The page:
For various reasons I find that Microsoft stock is one of the best individual examples for demonstrating the importance of relative valuation when you’re thinking about returns. The usual example will be the returns from the height of dot-com era and what happens when you end up paying way too much for a company’s profits. Anyone buying Microsoft stock at the peak would have only seen returns of 2.3% a year between 2000 and today assuming reinvested dividends. The reason for that is well known but when you have a $500bn company trading for 80x earnings then there’s a good chance forward returns will be poor. No further explanation needed.
The thing is that you could have actually bought the stock nearly two years after the peak – when it had fallen some 50% – and still have suffered terrible returns for over a decade. The really jarring thing about that is that the business had done quite well. Let’s say you pick up the stock at the end of October 2001 for $27 per-share. That would have valued the shares at around 30x annual earnings excluding one-off charges – so they still look fairly expensive, but remember there’s still the prospect of decent growth and future dividends to balance things up.
In the decade that followed you saw the company increase earnings from $0.85 per-share to $2.69 per-share – equivalent to about 11.5% a year on average. You saw them increase the dividend by 29.5% a year from their first payment in fiscal year 2003. Finally you saw them retire 20% of the shares outstanding whilst building a $41bn net cash war chest on the balance sheet. By any measure that is an exceptional operating performance, except one: a $10,000 investment in Microsoft stock made in mid-October 2001 would be worth about the same amount by mid-October 2011. If you include reinvested cash dividends along the way then you maybe made enough to just about keep up with inflation and preserve your wealth.
Now for a lot of folks that would be enough to throw in the towel on Microsoft stock. It’s not like a decade doesn’t represent a reasonable time-frame to hold some shares and expect to see some solid results in terms of your wealth. The fact of that matter is though that all of that great business performance: the double digit EPS growth, the dividend growth and the steady stock buybacks were all undone by further brutal compression of the valuation multiple. By the end of fiscal year 2011 Microsoft was trading at under 10x its annual earnings compared to the 30x earnings it was in mid-October 2001. That’s a huge hit to shareholder returns.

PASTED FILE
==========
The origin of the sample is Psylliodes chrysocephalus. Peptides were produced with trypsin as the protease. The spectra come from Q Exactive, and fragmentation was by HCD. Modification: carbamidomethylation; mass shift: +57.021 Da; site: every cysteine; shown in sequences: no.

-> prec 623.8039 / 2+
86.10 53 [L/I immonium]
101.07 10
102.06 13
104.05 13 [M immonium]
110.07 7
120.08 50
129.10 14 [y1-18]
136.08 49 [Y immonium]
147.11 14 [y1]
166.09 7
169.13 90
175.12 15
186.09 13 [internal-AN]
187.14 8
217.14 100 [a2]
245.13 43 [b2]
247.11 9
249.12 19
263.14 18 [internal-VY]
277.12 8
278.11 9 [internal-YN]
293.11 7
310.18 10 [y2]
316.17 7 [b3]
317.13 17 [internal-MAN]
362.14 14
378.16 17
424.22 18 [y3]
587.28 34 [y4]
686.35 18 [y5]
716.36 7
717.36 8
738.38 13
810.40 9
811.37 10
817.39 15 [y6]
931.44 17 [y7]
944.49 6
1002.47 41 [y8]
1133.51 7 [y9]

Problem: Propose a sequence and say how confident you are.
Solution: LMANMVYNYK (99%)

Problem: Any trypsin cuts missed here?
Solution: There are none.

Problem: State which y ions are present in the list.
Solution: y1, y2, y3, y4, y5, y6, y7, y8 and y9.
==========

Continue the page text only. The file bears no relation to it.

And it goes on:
The shares have basically ran through the whole spectrum of valuations since the dot-com era. On one end you have the absolute extremes of paying 80x earnings at the height of the bubble, where it basically requires a miracle to emerge with good shareholder returns over a ten year period. As you move closer to equilibrium you get to the post-crash situation where you had investors paying 29x earnings for respectable forward growth of very high quality profits. Even in that situation there’s a lot of downside risk but it could go both ways. If the stock ends up trading in 2011 with the forward P/E ratio it has today then you would’ve seen average compounded returns of 8.40% a year over the prior decade.
At the opposite end is the situation between 2009 and 2012. The earnings-per-share growth has fully grown into the excess valuations of previous years and the shares have dived well below fair value. By October 2011 they are trading at 10x annual earnings and paying out a 2.4% dividend yield worth just 24% of the company’s net income. That’s when shareholders find themselves in a situation in which the value thing works from the other side of the coin too. They’ve seen the share price increase by 17.3% a year even though earnings have remained relatively flat. They’ve seen the dividends go up by a similar amount. Throw in the effect of reinvesting them along the way and they would be looking at annual compounded returns of 20.5% a year. If you add that to the wider period then between October 2001 and today the returns would have worked out to 7.75% a year assuming reinvested dividends.
There’s a couple of conclusions I’d draw from that. The first is that it’s always better to hold on to a high quality business even if you overpaid originally. Microsoft stock has outperformed Apple, Cisco and IBM over the past five years for example – so investors who bailed out in 2011 may well have struggled to generate better returns if they traded into peers.
The second point is that this example proves a strong case for employing some kind of dollar cost averaging. Say you think Microsoft back in 2001 presents some good prospects for growth, having already appreciated how high quality the earnings are. The only problem is that the large P/E ratio means there’s a strong chance that won’t translate into similarly good shareholder returns. Dollar cost averaging is a great way to get around that.
Imagine you make a $10,000 initial investment back in 2001 and decide to follow it up with further investments of $2,500 each quarter thereafter (i.e. another $10,000 a year). In that case the total returns, including reinvested dividends, would work out to $405,000 worth of current Microsoft stock. That’s equivalent to 10.9% a year between then and now, and pretty much exactly in-line with the business performance in terms of earnings growth. For comparison the S&P 500 has returned 6.4% – so not a bad returns from an initial investment at 30x earnings and autopilot investing thereafter.